We discover our parents when we become parents ourselves.

home
about this program
articles
archives
book club
e-newsletter
recipes
contact us

A Little Think

Silverware

When Nannie, my husband's aunt, died at 96, he inherited her silverware. Those stunning pieces now grace our table at each meal, along with candles and linens. I don't do this to be fancy. For us, it's practical; it's our only consistent way of mellowing out each day. Using this silverware has brought mixed reactions, however. My mother used to protest, "Don't use the silver and cloth napkins on us; it's too much trouble." Some of my friends wistfully wonder what it must take to have linens and candles on the table. Others tease me about such an upper-class tradition in my middle-class life.

So, why do I do it? Basically, it's because my husband grew up admiring the fancy silver that's now ours. He remembers going to the "big house" where his maiden aunts lived. It was filled with "do not touch" things, surrounded by old-world antique cupboards, sideboards, and huge feather beds. Mysterious, quiet, and museum-like, it was steadfastly the same year in and year out. When the eldest daughters of that home had lived together for 92 years, they passed on part of the mystery and loveliness -- the stability of sameness -- to us through that silverware.

How much trouble is it to keep candles on hand? What else quiets chaos like sitting together with meal partners, lighting candles, praying over food, and talking about the day? Our kids grew up with Nannie and Pickie, Ada and Arlie, Pudgie and Spooky and Alice at our table for family celebrations. They serenaded them with violins, blew up balloons, and made birthday cakes. Will the wonder of an age gone by -- an age of loveliness -- be carried on by my children's generation? I do my bit to stay in touch with a part of life I want to pass on. It's a part that can't be purchased, only observed and appreciated.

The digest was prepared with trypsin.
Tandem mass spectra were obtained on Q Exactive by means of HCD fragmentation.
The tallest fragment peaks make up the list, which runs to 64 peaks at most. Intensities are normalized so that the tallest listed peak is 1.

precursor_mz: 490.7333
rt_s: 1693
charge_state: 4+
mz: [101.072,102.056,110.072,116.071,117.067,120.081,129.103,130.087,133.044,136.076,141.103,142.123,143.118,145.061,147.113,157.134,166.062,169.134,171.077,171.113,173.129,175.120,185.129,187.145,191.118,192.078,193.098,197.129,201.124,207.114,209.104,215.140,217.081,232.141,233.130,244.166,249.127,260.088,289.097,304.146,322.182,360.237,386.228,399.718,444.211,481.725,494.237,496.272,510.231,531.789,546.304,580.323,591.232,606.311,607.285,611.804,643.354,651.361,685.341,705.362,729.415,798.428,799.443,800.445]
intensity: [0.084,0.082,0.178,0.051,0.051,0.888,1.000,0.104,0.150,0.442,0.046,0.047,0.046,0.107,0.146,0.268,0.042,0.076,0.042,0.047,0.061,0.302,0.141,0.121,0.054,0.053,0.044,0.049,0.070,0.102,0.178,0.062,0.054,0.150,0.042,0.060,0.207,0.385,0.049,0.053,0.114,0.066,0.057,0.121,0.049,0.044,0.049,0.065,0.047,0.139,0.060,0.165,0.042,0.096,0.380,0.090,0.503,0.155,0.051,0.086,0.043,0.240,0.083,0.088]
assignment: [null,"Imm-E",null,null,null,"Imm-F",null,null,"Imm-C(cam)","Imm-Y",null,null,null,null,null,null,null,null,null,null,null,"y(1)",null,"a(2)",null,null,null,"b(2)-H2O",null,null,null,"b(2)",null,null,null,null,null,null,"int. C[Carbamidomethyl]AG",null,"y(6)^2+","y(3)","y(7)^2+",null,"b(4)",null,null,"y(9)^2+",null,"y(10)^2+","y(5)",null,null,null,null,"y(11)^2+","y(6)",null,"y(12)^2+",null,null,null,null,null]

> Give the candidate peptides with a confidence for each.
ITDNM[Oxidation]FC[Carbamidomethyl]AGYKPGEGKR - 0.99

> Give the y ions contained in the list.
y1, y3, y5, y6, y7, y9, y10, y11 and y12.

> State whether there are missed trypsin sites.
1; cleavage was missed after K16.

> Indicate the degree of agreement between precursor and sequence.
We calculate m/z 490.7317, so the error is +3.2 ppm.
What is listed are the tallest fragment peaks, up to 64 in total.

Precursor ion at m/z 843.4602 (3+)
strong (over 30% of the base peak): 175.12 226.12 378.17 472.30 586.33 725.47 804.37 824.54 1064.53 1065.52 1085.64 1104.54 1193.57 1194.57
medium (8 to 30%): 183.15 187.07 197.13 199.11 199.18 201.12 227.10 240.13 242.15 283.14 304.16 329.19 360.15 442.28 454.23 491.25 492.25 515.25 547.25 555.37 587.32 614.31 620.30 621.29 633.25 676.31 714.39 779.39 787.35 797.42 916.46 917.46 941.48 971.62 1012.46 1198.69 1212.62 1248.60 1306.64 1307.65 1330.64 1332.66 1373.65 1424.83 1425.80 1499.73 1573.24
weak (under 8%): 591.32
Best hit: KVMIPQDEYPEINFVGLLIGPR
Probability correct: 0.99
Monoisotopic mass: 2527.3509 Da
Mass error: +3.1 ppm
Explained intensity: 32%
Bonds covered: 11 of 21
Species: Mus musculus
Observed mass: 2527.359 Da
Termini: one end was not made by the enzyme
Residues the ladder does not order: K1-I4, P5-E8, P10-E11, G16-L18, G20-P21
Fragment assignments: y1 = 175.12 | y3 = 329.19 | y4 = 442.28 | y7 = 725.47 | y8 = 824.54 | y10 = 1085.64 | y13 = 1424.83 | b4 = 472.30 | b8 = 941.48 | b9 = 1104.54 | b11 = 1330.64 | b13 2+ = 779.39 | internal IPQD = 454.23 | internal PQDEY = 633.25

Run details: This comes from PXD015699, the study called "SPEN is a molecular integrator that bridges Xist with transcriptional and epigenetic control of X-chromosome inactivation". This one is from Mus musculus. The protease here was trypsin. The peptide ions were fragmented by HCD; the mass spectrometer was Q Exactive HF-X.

It's not so difficult to display and talk about quilts grandmothers made as keepsakes, and it's simple to pull up little things the kids made with tiny hands for Valentine's Day to warm a heart years later. How many ways can you gladden the hearts and lift the spirits of those who enter your home or office with a lovely touch from home? We are privileged with the obligation to honor and encourage one another. I agree with Helen Thames Raley: "In today's world . . . it is still women's business to make life better, to make tomorrow better than today."

Tomorrow, it seems to me, can be better without losing our treasured family traditions. I continue my family's quiet, candlelit dinners because the loveliness and the thankful prayers we offer at our meals provide food for our souls. Creating that kind of loveliness comes with a guarantee: it makes you beautiful in the eye of the beholder! The book of 1 Peter in the Bible passes on the secret of a beautiful woman: "The unfading beauty of a gentle and quiet spirit, which is of great worth in God's sight. For this is the way the holy women of the past who put their hope in God used to make themselves beautiful . . . ." (1 Peter 3:4-5a).

Ask God to weave His creativity through you each day as you create your own loveliness. It gives a person a lift to be the doer of something beautiful. God is not so busy making clouds, turning the seasons, healing the sick, and swirling sand on the beach that He can't give you ideas to reflect that same creativity. Ask and the door shall be opened!

Nannie's silver isn't as shiny, or as outwardly beautiful, as it used to be. She didn't have a dishwasher; that was Pickie's job. Now, since mixing silver and stainless steel utensils in the dishwasher damages the silver, I separate the sterling silver to be washed by hand. I've learned a similar lesson from Scripture. It's a lesson about separating myself from corrupting influences, about being in but not of the world. We are thrown in with people of all faiths, some true, some not. We are surrounded by a culture that tells us the ways of the past aren't good enough anymore. To minimize the tarnish, we need to be a holy people -- "set apart" for service to God and each other. It's the Christian way of life.

May you be a lovely utensil in God's hands, whether your life represents a knife, a fork, or a spoon. You might be spoon-feeding someone nuggets of Truth based on God's Word, leading them along the Way, the Truth, and the Life. You might be a knife, helping to cut others' problems into smaller, more manageable pieces through God's guidance. Whatever utensil you will be today, be a sweetheart and keep your sparkle by separating yourself from the things that might tarnish you. It's a sure way to keep your sweet heart intact!

Forward to a Friend      Print this Page

A Little Think Archives